Catalina 30 TRBS #2889 "Northern Light"

Propane locker

The rest of the modifications.

My propane locker and tank are listed under Seward part number 93268. The locker fits within the lazarette locker with an inch to spare in height.

The tank capacity is one-gallon.

The photo reveals that I tee off a second line with a second bulkhead fitting (upper left) that extends to the gas grille on the stern rail. Both interior stove and external gas grille must be connected and gas-tight before the solenoid (green, at upper right) is ever turned on.

I converted my Force10 gas grille to a low pressure gas valve (which implies higher flow rate for a given heat setting). Because of that, it can be problematic if stove and grille are both on and calling for a significant gas flow...the propane regulator can't handle it and they will starve each other. If this was really an issue, I'd use a high-pressure gas valve on the grille and plumb it into the high side (before the regulator in the locker.)

I more recently installed a guick-disconnect fitting at the outside grille to make it easy to remove in the winter.

The locker is vented at the bottom, which required a matching hole in the bottom of the lazarette locker. A brass hose barb was screwed upward into that threaded hole. A hose is routed between the brass barb and a thru-hull near the lowest part of the transom.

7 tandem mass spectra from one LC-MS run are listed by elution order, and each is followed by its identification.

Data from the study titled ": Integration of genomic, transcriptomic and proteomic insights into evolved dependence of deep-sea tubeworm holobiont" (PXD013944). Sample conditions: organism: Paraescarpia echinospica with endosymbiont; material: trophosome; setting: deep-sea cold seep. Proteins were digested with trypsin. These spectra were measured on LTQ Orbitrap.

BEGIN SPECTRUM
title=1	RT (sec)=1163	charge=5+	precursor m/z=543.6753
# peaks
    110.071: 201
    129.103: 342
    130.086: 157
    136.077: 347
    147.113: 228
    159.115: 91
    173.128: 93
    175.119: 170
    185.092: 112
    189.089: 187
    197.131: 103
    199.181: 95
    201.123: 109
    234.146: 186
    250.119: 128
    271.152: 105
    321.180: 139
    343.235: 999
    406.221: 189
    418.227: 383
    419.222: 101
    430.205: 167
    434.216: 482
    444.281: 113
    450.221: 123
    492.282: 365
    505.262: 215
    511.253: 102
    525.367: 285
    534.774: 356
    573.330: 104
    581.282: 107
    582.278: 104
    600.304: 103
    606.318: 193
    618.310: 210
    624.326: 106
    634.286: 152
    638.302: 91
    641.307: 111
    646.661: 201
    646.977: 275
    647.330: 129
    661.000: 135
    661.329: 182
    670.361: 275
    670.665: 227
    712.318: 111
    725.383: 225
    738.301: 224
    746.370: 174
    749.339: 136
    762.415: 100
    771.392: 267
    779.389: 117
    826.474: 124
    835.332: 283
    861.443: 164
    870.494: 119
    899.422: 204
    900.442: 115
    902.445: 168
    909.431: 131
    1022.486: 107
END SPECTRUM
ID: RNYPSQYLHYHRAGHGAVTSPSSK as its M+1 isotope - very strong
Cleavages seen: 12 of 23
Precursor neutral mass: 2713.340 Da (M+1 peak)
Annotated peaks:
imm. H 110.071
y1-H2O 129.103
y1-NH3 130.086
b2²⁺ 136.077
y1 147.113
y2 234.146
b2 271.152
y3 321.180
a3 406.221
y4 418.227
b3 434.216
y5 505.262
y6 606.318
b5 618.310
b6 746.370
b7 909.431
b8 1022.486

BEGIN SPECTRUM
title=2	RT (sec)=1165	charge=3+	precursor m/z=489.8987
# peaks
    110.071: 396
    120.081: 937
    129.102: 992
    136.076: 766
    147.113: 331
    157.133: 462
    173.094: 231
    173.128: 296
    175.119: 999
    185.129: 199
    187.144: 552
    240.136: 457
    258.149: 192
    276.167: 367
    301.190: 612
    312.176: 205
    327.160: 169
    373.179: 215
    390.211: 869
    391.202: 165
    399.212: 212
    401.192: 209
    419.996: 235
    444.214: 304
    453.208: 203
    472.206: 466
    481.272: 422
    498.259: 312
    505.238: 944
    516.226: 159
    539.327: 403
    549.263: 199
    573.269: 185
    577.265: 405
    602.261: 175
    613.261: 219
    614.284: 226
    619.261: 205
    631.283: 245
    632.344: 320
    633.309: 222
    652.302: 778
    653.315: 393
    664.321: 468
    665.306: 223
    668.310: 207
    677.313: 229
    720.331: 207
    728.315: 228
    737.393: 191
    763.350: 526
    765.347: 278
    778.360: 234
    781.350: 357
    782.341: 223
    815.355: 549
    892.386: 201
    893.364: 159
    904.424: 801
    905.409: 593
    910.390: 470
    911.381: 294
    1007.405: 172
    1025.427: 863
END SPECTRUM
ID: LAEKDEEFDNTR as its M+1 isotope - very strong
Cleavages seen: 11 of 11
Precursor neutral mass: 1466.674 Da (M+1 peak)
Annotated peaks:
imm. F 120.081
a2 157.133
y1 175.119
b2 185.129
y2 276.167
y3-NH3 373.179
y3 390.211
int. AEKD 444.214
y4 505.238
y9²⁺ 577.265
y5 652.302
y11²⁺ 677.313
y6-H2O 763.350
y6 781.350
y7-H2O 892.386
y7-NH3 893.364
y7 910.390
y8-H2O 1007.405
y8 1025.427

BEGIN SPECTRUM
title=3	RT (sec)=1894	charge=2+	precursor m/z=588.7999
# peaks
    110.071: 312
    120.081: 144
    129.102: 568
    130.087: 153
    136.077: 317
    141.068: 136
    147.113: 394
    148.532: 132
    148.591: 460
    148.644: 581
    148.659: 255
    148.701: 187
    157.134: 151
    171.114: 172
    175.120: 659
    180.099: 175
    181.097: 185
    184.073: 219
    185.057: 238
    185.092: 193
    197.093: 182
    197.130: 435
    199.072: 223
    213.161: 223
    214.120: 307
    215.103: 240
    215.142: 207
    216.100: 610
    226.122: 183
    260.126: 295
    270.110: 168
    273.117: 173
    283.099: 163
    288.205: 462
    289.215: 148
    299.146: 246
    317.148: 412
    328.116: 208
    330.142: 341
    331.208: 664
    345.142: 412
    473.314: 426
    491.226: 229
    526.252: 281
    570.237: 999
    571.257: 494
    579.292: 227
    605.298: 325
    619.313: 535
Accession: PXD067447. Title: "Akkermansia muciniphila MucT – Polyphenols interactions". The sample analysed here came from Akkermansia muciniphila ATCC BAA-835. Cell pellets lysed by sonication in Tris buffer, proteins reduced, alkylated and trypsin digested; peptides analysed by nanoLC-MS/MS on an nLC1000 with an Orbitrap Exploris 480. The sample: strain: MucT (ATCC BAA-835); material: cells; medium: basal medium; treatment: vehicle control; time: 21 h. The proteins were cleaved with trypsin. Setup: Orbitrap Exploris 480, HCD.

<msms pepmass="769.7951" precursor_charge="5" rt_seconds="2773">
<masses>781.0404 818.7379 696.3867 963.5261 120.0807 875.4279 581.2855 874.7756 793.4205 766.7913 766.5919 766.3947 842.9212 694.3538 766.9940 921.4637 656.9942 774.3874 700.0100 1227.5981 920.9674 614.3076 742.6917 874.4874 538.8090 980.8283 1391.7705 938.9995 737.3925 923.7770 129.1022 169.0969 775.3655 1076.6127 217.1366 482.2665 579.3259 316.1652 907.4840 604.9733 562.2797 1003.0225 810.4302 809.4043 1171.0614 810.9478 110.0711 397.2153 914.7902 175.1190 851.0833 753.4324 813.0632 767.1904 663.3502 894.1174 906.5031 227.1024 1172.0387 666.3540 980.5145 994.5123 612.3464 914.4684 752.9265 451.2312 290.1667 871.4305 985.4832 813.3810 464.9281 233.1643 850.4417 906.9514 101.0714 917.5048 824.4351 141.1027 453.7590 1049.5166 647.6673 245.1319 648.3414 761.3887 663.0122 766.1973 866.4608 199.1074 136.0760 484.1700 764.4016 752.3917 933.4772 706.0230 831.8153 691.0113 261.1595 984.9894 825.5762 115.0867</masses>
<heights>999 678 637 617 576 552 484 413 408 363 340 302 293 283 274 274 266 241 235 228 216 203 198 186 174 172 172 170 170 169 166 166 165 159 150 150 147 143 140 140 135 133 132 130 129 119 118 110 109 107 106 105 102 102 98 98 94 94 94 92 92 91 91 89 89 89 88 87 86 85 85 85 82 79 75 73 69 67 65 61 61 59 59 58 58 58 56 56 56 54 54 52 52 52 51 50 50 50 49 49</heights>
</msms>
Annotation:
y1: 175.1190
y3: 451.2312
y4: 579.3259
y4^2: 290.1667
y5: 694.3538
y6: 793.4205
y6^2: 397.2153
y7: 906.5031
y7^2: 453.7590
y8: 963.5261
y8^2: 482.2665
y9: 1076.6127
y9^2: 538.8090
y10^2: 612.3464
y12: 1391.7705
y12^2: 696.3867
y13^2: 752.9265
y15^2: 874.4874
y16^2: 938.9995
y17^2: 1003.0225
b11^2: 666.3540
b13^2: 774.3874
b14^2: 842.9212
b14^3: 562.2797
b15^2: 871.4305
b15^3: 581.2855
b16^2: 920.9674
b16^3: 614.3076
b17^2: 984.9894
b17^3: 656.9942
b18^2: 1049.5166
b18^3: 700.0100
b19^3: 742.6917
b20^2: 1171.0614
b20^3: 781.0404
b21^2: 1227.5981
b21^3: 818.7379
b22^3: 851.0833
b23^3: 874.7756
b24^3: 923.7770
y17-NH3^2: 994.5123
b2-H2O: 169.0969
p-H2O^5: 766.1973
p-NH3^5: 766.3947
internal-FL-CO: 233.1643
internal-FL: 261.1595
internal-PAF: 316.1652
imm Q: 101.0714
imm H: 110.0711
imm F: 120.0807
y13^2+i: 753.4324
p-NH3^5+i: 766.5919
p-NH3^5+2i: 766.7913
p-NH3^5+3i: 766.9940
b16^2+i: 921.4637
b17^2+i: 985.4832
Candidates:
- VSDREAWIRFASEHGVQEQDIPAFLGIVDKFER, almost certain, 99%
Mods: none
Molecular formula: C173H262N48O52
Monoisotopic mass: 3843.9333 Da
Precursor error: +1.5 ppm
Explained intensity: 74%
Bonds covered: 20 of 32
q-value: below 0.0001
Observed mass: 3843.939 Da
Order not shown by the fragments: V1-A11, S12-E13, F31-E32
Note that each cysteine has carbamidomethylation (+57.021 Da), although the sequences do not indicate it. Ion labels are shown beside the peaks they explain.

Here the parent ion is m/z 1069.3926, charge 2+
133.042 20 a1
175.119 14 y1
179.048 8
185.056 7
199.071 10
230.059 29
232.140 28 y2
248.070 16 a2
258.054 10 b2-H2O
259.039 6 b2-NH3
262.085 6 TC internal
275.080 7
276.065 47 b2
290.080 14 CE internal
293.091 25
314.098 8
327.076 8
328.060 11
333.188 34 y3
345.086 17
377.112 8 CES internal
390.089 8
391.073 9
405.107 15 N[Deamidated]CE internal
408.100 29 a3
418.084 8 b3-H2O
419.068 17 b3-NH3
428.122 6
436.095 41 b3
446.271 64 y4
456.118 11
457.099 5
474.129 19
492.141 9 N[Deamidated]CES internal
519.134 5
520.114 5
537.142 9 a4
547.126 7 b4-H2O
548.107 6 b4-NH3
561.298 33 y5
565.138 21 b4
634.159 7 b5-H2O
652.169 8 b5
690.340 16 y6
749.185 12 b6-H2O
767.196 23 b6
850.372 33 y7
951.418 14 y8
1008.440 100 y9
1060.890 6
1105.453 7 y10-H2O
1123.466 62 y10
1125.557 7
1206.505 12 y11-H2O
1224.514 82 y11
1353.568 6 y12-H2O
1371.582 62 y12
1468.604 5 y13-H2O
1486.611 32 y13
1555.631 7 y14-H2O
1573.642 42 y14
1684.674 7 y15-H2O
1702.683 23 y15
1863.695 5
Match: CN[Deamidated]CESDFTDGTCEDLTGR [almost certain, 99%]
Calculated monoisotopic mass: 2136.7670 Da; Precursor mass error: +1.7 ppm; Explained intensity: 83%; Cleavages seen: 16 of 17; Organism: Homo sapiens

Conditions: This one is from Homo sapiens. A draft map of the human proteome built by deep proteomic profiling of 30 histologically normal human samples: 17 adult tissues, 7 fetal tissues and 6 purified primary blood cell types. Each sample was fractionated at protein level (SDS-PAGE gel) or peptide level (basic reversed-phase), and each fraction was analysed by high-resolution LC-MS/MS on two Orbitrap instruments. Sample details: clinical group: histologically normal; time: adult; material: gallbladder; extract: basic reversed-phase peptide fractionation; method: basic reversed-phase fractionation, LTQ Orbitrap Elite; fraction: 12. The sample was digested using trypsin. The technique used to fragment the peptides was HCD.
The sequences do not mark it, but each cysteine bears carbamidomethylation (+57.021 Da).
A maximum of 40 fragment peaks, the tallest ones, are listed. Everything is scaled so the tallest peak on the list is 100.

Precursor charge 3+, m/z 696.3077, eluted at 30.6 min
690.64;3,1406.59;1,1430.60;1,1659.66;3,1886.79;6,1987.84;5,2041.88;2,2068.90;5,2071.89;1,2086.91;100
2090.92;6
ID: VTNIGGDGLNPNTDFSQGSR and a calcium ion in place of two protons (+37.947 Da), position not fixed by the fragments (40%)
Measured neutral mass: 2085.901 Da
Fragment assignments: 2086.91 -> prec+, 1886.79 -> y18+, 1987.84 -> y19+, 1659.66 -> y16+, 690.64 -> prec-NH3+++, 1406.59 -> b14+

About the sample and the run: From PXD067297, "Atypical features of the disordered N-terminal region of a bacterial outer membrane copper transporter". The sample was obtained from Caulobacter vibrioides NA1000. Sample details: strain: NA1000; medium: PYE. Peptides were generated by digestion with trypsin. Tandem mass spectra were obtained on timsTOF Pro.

There is nothing special to venting the locker...just a hose barb and a thru hull. The whole vent scheme needs to be kept lower than the locker. It turns out that there is enough room below the lazarette locker (accessed thru the inspection plate in the bottom of the lazarette) to install and route the hose and fittings.

The tank weighs 12 pounds empty and 16 pounds full so I carry a scale to check it periodically. As a spare propane supply, I carry several one-pound Coleman propane canisters (with a brass threaded cap as an added precaution against leakage.) This adapter connects a Coleman propane canister to the standard tank fitting used in the locker.

The Seward stove makes efficient use of propane. Our propane usage averages between one and two tank fulls each summer.